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Joy Harjo

When members of the Standing Rock Sioux Tribe began protesting a controversial pipeline project running through North Dakota, Joy Harjo used her voice and saxophone to raise awareness about the situation.

Harjo, an acclaimed poet, author, musician, and a professor of English and Chair of Excellence, joined other Native American artists on a new project that supports the Standing Rock Sioux Tribe. Proceeds from the “Water is Life” song will go toward a legal defense fund of the protesters who say they are fighting the Dakota Access oil pipeline to protect the water and land of residents.

Harjo noted that artists play a crucial role in using their craft to address or draw attention to national issues in such a way that people will listen.

“Poets have traditionally been the truth tellers in many cultures,” she said. “We are in service to the spirit of our art and to the people.”

The Dakota Access oil pipeline project is currently on hold as the Army Corps of Engineers announced it will not issue an easement to complete the work and will look for an alternative route for the pipeline.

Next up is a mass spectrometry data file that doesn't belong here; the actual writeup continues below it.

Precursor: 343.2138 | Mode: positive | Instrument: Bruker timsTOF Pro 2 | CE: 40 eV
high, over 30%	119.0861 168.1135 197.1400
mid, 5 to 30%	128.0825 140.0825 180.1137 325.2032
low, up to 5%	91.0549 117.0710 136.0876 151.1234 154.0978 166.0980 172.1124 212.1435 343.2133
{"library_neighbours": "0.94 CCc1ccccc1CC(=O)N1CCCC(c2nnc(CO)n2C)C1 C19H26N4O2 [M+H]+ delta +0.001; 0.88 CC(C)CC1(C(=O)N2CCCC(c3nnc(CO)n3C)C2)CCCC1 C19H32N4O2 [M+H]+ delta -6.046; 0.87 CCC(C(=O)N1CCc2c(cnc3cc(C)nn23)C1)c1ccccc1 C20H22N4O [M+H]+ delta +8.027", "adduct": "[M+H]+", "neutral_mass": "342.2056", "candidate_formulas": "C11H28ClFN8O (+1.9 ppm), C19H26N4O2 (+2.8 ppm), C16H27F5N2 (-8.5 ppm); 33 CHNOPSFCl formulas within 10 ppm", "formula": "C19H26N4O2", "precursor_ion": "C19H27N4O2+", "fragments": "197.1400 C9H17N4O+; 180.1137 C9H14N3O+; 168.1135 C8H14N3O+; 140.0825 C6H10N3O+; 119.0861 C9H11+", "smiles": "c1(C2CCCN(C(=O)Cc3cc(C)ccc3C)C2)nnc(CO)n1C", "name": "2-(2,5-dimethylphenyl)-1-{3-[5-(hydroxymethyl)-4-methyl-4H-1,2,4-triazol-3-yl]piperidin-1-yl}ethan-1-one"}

Harjo, a native of Oklahoma from the Muscogee Creek Nation, got her start in poetry and music in New Mexico where she earned her undergraduate degree.

She challenges other artists—whether professionals or up and coming—to speak up on issues important to them through their art.

“I love my students at UT, and I encourage them to listen, read, pay attention, and gain the craft to write and speak with knowledge, compassion, and fluency,” Harjo said. “Others are inspired by what I do and take up the pen, a horn, or other instrument of expression.”

There is more power in people’s words and music than they might realize, she said.

“We are essentially sound, made of waves of thought and sound,” Harjo said. “Words can shift a story, can make doors in complicated situations, or new paths of understanding.”


Lola Alapo (865-974-3993,

Joy Harjo (865-974-6905,